Many of us use mats or aluminum foil on the bottom of our ovens, to catch anything that drips off while we're cooking.
Recently, however, a Mentor woman learned just this morning how dangerous they can be.
Nancy Citino is quite proud of her new Kenmore gas range. It’s the centerpiece of her newly remodeled kitchen. Since it’s not a self-cleaning oven, she purchased oven liners to place on the bottom to help keep it clean.
But each time she used her oven, she noticed the smell of natural gas. Sometimes her smoke alarm would go off too. She started thinking that maybe her range was installed improperly so she called Dominion East Ohio gas to come out and check.
“As soon as he opened up the oven he says, 'Get that thing out of there,'" Nancy said, referring to the liner.
The Dominion employee told Nancy that she wasn’t the only one having issues with the oven liners: He visited other homes and noticed the same problem.
While the liner caught spills, it blocked the vents in the bottom of the oven, restricting airflow. Like many of us—Nancy, who has used an oven for years—never thought to read the safety manual for her new range. But in the safety guidelines of her manual, the second warning states:
"Never cover any slots holes or passage holes in the oven bottom or entire oven rack with materials such as aluminum foil. Doing so blocks air through the oven and may cause carbon monoxide poisoning. Aluminum foil linings may cause heat buildup and a fire hazard."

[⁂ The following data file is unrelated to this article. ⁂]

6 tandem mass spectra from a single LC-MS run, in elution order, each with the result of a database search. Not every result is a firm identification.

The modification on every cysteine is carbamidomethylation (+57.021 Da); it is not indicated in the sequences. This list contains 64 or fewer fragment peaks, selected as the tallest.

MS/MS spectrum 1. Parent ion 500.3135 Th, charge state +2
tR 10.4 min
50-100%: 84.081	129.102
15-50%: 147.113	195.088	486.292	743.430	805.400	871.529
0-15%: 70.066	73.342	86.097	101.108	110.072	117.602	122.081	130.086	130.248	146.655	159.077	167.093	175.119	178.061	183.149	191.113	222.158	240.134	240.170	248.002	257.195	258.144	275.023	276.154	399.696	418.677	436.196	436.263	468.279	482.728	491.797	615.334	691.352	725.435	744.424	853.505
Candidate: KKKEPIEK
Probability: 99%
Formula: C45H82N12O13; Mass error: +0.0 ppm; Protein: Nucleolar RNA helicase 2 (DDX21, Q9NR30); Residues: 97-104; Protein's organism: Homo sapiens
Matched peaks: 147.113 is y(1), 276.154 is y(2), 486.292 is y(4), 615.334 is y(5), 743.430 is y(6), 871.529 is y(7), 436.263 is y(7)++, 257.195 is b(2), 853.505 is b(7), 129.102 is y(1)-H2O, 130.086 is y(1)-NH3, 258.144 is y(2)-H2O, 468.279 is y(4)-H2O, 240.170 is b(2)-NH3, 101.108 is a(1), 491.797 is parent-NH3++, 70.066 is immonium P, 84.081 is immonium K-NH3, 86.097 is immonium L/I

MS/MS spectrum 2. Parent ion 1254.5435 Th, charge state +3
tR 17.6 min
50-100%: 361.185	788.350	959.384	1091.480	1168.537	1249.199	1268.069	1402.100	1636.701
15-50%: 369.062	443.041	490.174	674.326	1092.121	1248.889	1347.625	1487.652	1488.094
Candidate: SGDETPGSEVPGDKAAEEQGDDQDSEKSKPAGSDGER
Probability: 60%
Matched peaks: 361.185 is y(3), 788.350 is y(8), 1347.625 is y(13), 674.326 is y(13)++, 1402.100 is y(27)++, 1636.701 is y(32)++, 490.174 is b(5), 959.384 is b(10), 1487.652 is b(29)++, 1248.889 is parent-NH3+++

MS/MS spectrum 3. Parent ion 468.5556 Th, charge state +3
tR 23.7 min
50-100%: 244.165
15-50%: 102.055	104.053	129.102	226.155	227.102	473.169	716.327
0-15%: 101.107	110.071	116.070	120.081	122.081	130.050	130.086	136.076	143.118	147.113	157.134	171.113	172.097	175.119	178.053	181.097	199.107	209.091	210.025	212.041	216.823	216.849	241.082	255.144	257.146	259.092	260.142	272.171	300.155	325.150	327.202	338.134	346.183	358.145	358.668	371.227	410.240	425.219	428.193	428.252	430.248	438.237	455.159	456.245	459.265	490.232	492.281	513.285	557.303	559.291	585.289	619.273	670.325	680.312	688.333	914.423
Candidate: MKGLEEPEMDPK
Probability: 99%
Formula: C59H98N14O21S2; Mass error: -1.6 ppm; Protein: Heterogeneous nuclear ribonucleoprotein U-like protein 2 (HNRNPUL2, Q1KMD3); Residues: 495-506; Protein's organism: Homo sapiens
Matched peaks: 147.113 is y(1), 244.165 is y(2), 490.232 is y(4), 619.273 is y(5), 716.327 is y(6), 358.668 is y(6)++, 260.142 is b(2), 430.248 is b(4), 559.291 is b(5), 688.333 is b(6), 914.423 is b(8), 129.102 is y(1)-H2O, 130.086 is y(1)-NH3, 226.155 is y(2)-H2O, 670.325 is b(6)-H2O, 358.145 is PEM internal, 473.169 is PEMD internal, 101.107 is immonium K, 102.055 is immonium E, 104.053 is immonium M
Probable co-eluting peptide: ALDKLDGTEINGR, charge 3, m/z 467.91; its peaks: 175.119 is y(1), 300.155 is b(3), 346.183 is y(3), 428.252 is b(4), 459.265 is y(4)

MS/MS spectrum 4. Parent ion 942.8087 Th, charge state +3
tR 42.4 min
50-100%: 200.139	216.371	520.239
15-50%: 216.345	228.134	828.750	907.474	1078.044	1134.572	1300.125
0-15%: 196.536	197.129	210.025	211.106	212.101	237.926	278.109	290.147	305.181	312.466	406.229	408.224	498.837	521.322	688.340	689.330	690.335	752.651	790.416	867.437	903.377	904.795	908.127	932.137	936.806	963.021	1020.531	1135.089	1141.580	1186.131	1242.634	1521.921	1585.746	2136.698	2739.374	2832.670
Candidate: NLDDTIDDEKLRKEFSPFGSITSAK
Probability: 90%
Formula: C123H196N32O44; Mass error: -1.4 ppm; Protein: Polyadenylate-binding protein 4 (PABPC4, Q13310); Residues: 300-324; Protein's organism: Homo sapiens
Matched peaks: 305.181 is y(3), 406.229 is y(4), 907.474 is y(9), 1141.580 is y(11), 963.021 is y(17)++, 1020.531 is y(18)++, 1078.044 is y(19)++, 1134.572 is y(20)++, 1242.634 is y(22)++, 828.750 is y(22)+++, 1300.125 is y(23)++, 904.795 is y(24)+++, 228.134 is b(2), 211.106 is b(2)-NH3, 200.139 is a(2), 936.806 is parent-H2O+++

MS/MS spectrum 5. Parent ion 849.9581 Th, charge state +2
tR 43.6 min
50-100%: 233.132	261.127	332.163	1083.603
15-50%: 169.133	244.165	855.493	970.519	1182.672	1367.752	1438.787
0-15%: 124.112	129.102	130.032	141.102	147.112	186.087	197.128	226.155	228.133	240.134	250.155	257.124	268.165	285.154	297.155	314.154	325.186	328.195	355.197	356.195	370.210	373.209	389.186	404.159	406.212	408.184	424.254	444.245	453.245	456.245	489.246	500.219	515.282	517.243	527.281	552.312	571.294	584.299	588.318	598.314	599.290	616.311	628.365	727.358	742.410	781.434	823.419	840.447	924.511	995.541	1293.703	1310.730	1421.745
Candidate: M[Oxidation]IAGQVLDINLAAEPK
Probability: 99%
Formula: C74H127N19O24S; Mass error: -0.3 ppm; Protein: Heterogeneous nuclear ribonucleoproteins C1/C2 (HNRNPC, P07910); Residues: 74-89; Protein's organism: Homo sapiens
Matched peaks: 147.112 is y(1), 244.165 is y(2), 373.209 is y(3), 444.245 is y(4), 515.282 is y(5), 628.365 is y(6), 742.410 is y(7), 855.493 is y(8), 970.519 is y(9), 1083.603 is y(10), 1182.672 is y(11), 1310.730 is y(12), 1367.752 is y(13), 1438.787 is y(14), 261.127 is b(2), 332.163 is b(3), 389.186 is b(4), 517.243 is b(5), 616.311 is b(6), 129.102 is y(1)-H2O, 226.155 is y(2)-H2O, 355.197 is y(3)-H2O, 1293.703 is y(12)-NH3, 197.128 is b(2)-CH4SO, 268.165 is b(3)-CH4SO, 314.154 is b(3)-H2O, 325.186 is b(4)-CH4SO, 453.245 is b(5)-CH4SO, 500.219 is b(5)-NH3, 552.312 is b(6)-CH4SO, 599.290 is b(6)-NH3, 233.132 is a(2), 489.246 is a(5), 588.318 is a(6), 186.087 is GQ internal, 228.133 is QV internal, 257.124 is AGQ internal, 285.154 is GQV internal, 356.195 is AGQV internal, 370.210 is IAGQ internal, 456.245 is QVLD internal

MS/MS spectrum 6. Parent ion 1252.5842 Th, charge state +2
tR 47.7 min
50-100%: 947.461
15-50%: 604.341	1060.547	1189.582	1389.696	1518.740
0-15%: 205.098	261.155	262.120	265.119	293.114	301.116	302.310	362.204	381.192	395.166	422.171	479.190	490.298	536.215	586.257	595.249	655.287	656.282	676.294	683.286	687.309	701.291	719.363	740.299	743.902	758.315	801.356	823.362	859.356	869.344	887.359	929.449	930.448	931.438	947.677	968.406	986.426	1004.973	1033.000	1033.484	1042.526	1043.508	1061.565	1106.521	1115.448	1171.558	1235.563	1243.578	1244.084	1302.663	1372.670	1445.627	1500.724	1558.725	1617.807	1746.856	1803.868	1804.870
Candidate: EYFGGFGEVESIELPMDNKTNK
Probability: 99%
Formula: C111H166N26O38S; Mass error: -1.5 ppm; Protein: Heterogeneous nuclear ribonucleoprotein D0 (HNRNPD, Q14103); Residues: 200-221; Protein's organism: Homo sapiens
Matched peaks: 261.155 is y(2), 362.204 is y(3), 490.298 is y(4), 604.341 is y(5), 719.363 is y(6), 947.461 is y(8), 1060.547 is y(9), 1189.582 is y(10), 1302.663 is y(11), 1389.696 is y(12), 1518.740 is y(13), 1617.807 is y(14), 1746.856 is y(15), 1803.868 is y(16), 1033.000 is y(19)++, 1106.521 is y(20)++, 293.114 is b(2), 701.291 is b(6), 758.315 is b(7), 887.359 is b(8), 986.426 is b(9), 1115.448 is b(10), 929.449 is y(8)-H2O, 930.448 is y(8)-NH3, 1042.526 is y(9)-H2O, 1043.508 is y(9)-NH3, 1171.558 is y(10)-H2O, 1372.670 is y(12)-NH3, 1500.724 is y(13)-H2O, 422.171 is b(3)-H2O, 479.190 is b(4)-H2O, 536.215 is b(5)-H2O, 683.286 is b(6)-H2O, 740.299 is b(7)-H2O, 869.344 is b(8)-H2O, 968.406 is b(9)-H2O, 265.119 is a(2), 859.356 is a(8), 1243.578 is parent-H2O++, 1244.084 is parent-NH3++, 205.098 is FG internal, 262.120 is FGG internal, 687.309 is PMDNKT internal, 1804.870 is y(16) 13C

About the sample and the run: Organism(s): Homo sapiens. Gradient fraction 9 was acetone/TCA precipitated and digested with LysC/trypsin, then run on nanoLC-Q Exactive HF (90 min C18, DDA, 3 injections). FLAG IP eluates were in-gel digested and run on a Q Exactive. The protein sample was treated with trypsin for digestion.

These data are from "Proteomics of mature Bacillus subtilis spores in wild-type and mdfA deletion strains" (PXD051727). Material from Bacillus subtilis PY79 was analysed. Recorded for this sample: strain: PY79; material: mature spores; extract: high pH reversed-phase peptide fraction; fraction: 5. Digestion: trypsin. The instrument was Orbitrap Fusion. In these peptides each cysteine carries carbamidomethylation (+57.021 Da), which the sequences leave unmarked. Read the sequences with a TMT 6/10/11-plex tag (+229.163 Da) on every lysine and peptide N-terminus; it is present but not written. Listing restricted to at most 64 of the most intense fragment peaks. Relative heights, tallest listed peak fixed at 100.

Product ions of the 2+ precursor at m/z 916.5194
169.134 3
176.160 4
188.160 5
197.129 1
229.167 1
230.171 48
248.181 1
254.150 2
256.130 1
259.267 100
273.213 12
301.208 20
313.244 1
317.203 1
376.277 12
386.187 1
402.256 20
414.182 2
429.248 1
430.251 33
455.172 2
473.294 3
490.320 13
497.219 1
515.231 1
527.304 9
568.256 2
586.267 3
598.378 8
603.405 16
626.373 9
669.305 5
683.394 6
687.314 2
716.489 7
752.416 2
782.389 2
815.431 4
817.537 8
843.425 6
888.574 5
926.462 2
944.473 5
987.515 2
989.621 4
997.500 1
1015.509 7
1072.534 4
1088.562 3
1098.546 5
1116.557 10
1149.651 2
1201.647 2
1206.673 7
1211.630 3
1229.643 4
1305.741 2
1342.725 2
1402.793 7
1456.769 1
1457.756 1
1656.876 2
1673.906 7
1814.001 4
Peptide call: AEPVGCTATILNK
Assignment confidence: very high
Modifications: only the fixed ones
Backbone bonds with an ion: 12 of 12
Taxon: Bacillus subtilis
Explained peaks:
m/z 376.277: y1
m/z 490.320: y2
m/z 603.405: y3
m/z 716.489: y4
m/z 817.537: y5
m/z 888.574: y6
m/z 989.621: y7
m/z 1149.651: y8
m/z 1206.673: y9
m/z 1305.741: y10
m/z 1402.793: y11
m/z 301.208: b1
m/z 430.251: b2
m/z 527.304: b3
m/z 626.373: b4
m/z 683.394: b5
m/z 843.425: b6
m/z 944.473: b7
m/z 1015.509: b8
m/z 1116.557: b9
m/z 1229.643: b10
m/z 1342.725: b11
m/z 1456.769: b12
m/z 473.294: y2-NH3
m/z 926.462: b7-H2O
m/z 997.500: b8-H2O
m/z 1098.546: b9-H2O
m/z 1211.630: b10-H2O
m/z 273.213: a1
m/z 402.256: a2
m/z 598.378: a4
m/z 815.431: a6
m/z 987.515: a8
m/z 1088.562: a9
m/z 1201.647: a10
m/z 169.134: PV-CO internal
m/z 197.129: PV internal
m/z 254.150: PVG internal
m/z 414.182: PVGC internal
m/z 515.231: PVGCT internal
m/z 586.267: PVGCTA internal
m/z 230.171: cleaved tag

We reached out to Dominion and their appliance safety expert told us the following for natural gas oven users:
- The liners need to be installed per the liner manufacturer’s instructions.
- Some oven-liner products can be placed directly on the “floor of the oven,” while some oven-liner products must be placed on the bottom rack.
- If the oven-liner manufacturer allows placement on the “floor of the oven,” any slots or vents [on the oven floor] cannot be blocked or covered. These product instructions state: “ensure that your oven air flow is not affected”.
- Blocking these slots or vents will impede proper air currents needed for even oven cooking temperatures and also cause elevated carbon monoxide levels and unusual smells.
- Purchase a liner that is not “over-sized.” Purchase one the does the job safely (without blocking the slots or vents).
Nancy says she’s going to listen to the Dominion tech who told her just to toss them. It’s much safer just cleaning the oven.
Nancy also didn’t have a CO detector in her home and now knows why she needs one. She wanted her experience shared so others learn from it, and knows how fortunate she is.
“Match wise, smoker wise, oxygen wise, what might of happened? The house probably would have blew up,” she said.